What a beautiful departure from the YA after school special dystopia that seem to be all the rage lately. This brutally graphic portrayal of the near future seems even more germane while Trump starts WW3 simultaneously in Syria and North Korea. I would say the only unrealistic piece is that when Octavia wrote this in the year of our Lord 1993 she believed fiat money would still hold value as society crumbles. Lord knows I have led a vigorous life and if there is one thing I now know besides women, it's that gold, guns, silver, cigarettes and ammo will be the true currency of the Trumpocalypse.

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shayshortt
Mar 07, 2017

The Parable of the Sower is a complex feat of world-building. Butler creates both a crumbling dystopian vision of the United States, and simultaneously incarnates Lauren’s Earthseed philosophy out of that wreckage. She slowly and carefully balances the two, first introducing the reader to Lauren’s world, and then going deeper into her protagonist’s heart and mind to reveal her unusual belief system. What becomes clear in all of this is how much the more recent surge in the popularity of dystopian fiction stands on Butler’s shoulders. More eerie still is the resonance with reality; the novel’s presidential candidate is running on the promise to make America great again. Readers of contemporary dystopian will find much that is familiar here, despite the fact that this novel is nearly twenty-five years old.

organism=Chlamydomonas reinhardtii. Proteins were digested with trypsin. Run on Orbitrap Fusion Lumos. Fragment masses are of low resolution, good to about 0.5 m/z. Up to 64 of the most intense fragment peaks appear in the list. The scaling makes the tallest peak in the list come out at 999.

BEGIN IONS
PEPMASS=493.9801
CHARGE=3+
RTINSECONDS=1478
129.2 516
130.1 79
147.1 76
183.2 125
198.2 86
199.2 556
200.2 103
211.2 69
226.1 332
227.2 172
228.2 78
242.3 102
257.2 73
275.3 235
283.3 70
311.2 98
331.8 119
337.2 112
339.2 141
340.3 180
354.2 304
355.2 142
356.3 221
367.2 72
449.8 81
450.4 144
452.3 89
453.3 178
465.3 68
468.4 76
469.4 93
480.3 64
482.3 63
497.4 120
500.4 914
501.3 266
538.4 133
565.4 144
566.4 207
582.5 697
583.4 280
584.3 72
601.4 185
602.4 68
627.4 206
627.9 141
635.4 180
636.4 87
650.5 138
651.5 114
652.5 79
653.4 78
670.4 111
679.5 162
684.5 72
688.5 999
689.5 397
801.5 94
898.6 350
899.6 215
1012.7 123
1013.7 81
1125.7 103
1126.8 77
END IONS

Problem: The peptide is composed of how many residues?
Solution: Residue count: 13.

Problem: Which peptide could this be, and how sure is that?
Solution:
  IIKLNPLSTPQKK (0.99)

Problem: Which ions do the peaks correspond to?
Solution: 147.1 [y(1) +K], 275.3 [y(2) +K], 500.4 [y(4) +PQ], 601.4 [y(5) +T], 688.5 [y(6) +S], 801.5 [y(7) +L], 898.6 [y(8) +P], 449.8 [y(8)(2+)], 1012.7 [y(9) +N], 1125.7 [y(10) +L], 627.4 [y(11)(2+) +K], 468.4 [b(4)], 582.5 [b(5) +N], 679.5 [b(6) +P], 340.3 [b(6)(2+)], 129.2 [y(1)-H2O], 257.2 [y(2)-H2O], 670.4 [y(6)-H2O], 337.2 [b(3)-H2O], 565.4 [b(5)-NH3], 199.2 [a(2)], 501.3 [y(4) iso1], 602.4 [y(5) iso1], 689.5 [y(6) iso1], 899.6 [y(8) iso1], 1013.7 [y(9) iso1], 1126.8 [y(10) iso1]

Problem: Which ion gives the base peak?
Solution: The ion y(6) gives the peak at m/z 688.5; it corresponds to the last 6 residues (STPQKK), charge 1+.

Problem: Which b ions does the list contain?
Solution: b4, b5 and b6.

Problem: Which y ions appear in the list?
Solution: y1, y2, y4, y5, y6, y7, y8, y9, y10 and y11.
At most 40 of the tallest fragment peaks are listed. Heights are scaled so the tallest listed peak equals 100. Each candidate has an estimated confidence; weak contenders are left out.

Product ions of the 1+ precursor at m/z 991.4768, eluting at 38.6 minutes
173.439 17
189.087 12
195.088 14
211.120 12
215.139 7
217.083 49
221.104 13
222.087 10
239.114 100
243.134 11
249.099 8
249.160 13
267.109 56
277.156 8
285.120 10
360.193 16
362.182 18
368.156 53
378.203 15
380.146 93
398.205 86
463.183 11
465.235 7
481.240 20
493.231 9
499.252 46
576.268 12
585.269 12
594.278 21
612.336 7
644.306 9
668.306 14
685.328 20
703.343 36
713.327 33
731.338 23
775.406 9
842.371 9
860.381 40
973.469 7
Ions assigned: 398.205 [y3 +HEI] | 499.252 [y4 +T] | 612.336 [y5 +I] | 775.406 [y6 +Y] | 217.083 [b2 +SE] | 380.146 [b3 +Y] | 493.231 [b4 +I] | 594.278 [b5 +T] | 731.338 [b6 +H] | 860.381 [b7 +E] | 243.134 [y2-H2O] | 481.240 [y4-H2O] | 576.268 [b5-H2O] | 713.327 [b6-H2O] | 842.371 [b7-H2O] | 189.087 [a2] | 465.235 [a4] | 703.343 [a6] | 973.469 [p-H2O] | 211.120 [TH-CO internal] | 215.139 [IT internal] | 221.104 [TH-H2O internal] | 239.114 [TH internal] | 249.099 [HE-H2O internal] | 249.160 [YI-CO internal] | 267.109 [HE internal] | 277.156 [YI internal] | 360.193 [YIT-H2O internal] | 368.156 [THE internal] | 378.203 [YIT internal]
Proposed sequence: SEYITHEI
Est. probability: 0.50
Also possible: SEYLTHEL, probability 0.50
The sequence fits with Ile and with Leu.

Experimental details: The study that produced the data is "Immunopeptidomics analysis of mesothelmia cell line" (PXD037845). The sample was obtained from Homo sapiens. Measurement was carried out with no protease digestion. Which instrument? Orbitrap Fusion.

Full review: https://shayshortt.com/2017/03/07/the-parable-of-the-sower/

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GummiGirl
Aug 29, 2016